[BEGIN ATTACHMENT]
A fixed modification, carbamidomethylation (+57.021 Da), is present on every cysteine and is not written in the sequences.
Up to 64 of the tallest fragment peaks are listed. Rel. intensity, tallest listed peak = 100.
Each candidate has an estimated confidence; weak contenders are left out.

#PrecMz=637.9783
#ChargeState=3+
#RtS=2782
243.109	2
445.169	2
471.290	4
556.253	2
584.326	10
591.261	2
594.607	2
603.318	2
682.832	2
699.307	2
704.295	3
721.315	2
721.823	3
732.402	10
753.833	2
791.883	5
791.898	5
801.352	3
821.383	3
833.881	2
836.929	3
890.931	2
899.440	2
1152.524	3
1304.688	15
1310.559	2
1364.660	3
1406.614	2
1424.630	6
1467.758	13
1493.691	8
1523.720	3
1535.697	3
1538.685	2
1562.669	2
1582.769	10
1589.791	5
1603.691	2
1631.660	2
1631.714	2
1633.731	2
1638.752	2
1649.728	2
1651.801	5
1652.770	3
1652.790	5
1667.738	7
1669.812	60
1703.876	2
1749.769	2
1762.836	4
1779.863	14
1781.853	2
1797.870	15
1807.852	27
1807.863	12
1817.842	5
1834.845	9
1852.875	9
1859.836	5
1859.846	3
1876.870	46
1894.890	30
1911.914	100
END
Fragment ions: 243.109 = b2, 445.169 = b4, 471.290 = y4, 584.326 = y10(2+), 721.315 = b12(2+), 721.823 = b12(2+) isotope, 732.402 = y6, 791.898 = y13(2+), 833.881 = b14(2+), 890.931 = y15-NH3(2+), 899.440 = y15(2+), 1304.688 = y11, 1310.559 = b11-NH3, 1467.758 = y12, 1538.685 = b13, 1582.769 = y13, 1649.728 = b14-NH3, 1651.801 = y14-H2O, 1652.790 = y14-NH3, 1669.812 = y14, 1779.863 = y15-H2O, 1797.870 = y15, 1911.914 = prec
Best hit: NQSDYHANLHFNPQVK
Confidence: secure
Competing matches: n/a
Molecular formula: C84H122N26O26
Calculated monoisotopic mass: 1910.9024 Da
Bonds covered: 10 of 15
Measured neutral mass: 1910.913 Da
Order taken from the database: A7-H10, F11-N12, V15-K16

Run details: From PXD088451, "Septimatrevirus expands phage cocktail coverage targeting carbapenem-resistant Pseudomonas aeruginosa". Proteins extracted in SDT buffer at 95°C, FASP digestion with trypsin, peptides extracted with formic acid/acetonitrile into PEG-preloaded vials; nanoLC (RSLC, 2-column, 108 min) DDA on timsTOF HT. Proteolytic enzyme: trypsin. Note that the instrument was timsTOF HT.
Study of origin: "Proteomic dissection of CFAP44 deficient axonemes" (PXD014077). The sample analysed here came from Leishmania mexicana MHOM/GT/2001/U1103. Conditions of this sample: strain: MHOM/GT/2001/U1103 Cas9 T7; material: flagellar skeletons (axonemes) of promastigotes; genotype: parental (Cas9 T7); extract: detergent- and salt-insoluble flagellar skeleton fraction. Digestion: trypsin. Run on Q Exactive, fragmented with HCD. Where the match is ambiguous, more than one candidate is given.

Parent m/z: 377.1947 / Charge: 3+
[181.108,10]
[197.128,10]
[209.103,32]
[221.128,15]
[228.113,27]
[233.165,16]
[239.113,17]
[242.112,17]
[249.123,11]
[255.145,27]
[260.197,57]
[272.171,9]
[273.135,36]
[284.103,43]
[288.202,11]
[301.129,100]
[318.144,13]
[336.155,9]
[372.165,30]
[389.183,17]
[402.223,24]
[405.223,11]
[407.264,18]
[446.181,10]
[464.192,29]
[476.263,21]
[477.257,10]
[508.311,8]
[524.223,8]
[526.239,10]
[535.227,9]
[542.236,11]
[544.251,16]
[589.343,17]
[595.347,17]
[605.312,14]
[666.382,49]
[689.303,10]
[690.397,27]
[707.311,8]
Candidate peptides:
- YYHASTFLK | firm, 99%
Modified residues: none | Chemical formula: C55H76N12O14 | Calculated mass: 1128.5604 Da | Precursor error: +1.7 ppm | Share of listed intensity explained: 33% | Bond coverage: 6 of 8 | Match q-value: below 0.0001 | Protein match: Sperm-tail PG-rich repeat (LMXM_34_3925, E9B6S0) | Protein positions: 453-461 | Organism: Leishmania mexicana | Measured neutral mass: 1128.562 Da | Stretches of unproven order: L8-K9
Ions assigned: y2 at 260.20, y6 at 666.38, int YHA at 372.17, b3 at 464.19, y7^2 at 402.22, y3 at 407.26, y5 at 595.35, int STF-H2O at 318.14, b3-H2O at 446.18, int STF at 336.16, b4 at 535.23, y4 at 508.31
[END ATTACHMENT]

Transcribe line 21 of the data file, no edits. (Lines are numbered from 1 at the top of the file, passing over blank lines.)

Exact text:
753.833	2